So what’s the best way forward for an average company looking to make the leap?
“A good time to do this is when you’re going through your Windows 7 upgrades,” says Robson. “It’s all about minimising disruption. You’ve just got to make sure that the back-end infrastructure is going to support it. If you’ve got Exchange [Server] 2003 on a small business tablet it’s not going to work how you think it’s going to work, so you’ve got to work out those details beforehand.”
Leveraging existing equipment via UC as-a-service reduces upfront costs and eases deployment. A quick return on investment, rapid deployment times, flexibility and a pay-as-you-go model delivered via the web, can be a very attractive option to business looking to keep costs down.
“If you go with a premise-based solution, generally your IT provider will come out, look at your requirements and they’ll do everything for you, and you will pay for the privilege” says Sugo. “If you go with a cloud-based provider however, for a soft-phone option, the set-up costs are very minimal.”
“If you go with a premise-based solution, generally your IT provider will come out, look at your requirements and they’ll do everything for you, and you will pay for the privilege.”
Rene Sugo, CEO, MyNetFone
“As with most technology, as it evolves and matures it gets simpler and simpler, to where do-it-yourself is a realistic option. And let’s face it, if you’re a small business saving money is one of the most important things.”
As with any cloud-delivered solution though, questions over integration, security concerns, impact on application performance and complex pricing models persist.
“Many have concerns over security, including fear about putting company data into the hands of a third party,” says tech commentator Becky Boyd. “Other concerns about application performance and availability, also deter adoption.”
“IT and business executives want to ensure that their corporate data is protected and that privacy policies are properly enforced. They also want to be sure they can regain control of their data if they are unhappy with their SaaS provider, or if their SaaS vendor goes out of business or their services are seriously disrupted.”
Vendors however, have robust security technology – including encryption where appropriate, refined user access control – well beyond what most businesses can afford themselves.
“These security measures far exceed what most small- and mid-size enterprises can put into place,” says Boyd. “They also go beyond the safeguards of many large-scale enterprises by, among other things, providing integrated auditing capabilities. And, the off-site hosting brings built-in disaster recovery and business continuity benefits.”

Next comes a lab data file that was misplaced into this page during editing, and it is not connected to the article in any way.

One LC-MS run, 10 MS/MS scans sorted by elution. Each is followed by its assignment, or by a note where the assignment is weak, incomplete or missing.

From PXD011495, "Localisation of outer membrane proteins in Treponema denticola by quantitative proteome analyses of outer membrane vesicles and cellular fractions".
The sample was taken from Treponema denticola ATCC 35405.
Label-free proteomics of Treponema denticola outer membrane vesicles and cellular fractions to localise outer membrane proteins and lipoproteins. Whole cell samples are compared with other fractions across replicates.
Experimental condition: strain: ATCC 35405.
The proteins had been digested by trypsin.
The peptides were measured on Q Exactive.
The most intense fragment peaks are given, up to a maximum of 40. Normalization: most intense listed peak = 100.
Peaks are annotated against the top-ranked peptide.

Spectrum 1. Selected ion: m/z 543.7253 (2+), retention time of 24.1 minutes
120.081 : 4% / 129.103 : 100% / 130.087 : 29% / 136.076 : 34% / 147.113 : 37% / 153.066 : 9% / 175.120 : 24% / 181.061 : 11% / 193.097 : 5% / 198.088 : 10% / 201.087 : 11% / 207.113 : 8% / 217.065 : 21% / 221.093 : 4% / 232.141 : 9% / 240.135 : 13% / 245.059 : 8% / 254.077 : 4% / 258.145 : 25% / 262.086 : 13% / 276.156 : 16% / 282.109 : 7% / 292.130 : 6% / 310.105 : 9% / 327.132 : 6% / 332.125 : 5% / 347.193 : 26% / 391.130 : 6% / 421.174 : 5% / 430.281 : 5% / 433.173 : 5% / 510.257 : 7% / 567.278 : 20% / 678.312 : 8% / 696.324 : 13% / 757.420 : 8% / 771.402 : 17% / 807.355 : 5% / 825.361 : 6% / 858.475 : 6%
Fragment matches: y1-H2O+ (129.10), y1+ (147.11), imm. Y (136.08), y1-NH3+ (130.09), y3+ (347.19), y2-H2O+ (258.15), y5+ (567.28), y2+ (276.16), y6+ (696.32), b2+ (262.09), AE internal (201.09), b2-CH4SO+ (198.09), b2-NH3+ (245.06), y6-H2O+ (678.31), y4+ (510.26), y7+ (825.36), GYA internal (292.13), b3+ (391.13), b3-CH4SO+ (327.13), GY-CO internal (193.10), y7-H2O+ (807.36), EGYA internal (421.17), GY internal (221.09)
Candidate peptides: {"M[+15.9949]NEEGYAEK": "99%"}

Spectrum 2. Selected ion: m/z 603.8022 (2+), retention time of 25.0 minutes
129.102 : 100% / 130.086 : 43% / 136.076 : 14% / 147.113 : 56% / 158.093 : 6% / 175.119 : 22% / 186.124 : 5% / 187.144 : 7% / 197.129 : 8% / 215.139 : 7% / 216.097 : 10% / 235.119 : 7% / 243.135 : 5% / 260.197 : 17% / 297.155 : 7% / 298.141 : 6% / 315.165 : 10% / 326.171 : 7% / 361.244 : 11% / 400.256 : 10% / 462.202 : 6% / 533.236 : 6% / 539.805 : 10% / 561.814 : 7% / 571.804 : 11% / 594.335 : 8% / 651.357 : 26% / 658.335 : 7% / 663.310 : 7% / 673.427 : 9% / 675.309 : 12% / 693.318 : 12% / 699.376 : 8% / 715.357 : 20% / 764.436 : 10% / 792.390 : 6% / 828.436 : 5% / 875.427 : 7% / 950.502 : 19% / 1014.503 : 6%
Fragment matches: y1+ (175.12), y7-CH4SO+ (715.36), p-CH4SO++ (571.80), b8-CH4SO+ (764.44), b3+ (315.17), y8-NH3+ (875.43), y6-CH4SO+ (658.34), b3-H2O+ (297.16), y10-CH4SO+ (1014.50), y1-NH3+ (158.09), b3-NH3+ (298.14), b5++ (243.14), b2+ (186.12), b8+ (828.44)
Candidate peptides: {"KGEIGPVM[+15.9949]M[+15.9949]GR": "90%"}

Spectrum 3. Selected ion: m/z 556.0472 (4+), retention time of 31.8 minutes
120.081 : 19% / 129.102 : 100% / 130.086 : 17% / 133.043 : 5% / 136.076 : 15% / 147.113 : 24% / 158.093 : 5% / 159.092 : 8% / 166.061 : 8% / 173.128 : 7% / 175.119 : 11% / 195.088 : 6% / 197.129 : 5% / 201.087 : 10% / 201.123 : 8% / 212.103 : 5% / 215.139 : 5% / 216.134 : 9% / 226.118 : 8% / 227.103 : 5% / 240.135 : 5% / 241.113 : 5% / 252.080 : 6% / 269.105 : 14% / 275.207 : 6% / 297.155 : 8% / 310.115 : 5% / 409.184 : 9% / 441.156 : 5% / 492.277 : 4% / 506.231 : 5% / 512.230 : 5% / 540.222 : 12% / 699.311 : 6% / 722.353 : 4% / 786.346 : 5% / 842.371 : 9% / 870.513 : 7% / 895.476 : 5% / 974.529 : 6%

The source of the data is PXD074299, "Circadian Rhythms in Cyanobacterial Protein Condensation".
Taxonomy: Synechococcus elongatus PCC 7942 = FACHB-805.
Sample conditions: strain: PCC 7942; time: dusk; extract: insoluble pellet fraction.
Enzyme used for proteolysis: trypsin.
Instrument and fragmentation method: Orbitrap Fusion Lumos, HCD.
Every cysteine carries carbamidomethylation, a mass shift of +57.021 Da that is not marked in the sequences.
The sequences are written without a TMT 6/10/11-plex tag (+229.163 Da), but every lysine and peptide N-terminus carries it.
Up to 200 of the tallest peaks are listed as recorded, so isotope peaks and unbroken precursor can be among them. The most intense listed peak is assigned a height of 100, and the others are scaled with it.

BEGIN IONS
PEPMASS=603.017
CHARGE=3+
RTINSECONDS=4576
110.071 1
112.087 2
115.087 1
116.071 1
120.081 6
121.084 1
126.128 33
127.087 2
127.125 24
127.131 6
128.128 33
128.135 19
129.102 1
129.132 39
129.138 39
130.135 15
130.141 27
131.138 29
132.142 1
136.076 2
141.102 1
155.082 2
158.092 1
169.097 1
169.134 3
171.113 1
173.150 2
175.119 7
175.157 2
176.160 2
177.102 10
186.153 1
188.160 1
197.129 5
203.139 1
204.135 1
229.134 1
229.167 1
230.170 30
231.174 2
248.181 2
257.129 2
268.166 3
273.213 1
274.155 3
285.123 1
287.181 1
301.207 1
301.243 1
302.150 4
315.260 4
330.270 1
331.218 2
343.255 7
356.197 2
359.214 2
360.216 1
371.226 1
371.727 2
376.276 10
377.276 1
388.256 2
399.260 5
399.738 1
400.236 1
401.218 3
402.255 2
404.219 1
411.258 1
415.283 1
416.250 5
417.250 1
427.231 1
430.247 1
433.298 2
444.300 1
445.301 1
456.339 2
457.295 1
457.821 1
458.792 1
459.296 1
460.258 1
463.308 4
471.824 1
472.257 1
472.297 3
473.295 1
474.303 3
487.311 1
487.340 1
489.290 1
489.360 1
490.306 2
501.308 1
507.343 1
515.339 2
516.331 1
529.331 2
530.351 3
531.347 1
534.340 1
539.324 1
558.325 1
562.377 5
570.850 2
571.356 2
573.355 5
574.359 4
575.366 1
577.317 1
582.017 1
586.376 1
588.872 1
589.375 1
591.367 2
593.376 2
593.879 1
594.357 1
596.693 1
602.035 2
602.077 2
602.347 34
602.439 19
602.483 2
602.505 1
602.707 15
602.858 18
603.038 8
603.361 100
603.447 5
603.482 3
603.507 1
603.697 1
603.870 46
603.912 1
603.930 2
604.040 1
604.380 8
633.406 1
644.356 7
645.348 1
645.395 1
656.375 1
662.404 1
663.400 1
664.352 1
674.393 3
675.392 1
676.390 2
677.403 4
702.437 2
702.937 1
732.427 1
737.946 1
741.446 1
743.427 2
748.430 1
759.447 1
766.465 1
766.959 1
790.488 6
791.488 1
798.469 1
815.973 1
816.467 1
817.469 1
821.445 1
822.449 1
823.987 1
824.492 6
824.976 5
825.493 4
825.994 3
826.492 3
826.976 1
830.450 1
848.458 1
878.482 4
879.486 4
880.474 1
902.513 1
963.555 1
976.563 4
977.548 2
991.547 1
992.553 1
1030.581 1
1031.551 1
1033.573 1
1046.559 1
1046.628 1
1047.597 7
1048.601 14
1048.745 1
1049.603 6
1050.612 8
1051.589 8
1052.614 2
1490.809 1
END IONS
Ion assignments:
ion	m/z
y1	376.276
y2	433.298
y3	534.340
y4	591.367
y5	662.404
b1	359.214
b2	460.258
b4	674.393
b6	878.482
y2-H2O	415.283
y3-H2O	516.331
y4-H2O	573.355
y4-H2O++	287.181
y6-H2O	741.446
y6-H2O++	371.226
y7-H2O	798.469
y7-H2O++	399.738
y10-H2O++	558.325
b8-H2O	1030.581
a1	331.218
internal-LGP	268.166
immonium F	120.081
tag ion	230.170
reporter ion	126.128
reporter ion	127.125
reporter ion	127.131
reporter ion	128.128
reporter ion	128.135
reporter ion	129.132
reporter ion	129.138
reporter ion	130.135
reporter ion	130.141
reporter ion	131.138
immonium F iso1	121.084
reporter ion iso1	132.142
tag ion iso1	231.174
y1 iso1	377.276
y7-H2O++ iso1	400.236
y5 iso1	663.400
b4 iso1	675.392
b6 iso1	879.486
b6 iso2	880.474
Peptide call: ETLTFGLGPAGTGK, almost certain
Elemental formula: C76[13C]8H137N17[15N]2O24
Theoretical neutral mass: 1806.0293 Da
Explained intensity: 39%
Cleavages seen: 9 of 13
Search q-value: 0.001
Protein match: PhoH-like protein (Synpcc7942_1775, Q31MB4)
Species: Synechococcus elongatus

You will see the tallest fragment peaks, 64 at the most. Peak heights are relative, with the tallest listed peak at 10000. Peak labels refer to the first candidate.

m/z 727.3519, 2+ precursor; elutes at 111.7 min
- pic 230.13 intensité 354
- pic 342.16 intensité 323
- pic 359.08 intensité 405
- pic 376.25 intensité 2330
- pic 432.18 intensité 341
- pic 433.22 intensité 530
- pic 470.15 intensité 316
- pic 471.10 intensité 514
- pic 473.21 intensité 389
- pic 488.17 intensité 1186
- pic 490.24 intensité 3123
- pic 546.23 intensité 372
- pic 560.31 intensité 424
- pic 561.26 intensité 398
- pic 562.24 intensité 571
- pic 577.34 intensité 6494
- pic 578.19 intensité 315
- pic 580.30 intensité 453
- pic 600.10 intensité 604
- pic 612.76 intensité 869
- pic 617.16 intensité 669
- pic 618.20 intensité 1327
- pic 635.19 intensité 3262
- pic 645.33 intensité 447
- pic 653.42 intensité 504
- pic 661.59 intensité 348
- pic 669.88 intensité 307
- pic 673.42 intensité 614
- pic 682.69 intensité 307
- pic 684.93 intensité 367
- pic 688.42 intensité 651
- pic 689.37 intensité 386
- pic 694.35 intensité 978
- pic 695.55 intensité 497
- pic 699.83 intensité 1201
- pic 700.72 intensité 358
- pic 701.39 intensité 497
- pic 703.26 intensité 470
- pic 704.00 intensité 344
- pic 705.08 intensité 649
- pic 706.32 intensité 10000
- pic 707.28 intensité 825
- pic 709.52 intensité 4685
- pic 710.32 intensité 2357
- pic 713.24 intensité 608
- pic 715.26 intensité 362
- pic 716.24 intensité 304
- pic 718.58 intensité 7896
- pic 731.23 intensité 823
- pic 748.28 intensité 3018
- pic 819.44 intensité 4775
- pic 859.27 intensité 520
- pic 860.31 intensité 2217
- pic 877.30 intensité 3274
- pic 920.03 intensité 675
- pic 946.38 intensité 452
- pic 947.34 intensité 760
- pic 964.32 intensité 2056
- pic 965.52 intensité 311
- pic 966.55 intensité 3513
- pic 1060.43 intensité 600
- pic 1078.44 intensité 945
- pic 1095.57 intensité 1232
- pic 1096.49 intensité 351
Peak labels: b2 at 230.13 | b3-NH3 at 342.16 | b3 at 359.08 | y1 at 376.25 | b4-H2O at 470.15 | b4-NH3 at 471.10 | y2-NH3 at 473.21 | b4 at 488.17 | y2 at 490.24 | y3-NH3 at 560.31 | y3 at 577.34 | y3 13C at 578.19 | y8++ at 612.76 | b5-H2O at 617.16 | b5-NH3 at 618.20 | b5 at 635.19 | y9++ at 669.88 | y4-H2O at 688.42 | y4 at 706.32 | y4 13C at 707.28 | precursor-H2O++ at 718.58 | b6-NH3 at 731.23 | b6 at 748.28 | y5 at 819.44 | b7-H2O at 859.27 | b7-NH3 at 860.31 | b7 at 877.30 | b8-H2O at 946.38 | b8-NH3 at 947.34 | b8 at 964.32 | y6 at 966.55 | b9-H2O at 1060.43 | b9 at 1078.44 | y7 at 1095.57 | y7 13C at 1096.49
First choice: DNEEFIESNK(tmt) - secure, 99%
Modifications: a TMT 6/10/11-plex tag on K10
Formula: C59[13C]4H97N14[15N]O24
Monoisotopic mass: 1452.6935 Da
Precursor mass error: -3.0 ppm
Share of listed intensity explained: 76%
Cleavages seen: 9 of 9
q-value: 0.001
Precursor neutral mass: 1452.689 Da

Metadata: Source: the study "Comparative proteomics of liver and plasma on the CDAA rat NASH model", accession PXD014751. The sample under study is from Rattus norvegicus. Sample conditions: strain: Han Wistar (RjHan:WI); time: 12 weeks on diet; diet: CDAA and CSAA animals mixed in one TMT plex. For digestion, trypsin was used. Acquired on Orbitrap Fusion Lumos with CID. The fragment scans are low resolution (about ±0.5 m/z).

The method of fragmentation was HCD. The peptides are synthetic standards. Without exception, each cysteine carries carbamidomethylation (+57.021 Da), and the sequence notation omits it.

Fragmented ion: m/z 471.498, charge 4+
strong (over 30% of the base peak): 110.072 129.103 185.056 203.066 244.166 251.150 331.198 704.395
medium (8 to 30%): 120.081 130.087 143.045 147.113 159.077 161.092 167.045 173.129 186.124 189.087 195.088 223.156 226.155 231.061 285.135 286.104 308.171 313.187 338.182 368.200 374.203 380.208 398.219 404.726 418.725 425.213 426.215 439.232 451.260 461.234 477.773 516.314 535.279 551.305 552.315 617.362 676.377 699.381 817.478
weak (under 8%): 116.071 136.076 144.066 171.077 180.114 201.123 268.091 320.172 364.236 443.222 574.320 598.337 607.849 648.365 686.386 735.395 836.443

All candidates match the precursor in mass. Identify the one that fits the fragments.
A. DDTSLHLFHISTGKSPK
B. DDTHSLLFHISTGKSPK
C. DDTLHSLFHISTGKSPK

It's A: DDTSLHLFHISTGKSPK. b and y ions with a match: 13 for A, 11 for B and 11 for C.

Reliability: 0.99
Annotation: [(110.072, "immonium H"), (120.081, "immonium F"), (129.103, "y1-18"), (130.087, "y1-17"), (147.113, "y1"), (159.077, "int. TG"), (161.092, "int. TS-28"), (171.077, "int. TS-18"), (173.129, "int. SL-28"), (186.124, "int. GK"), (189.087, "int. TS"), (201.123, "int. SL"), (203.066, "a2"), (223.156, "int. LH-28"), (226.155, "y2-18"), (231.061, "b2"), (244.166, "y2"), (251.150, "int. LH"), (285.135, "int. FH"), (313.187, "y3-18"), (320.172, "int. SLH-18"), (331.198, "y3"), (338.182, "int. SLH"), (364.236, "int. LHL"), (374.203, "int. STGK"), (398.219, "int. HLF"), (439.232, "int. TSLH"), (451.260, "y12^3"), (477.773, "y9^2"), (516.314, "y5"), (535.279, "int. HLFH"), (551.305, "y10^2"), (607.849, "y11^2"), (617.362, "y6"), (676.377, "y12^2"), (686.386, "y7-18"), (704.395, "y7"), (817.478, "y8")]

Leveraging a robust UC platform in new ways can create efficiencies in other areas of enterprise and offer returns from unexpected quarters. UC-empowered “Communications Enabled Business Processes” (CEBP) is the hot new method of automating processes to increase efficiency.
“One of the big things you’re going to see in the software industry in the coming years, that offers the highest return on investment, is based around workflow,” says Steeples. “There is so much inefficiency in business that there are huge wins to be had around process automation.”
Essentially, CEBP leverages existing unified communications technologies to reduce the human latency that slows down business processes.
“Communications Enabled Business Processes takes the call centre technology that knows about people’s presence and knows about people’s skills,” explains Steeples. “It takes that incoming call and says ‘this number requires this kind of skill’. Or perhaps the customer has entered something in an IVR or someone who’s completed an application on a website or sent an email, it takes that interaction and routs it to someone who is available to deal with it.”
By embedding the unified communications solution into the business process workflow itself, those processes are accelerated and simplified. By seeking out the processes that currently have high amounts of delay due to human intervention (or lack of intervention) those areas can be automated with CEBP and, importantly, the efficiency gains measured.
“We are pushing that work to people. We’re saying ‘you’re not just a call centre agent getting phone calls, now you’re a call centre agent who’s been assigned work items, which form a work flow. We are now routing that work to employees who can deal with it, and it’s all based on the presence information we already have.”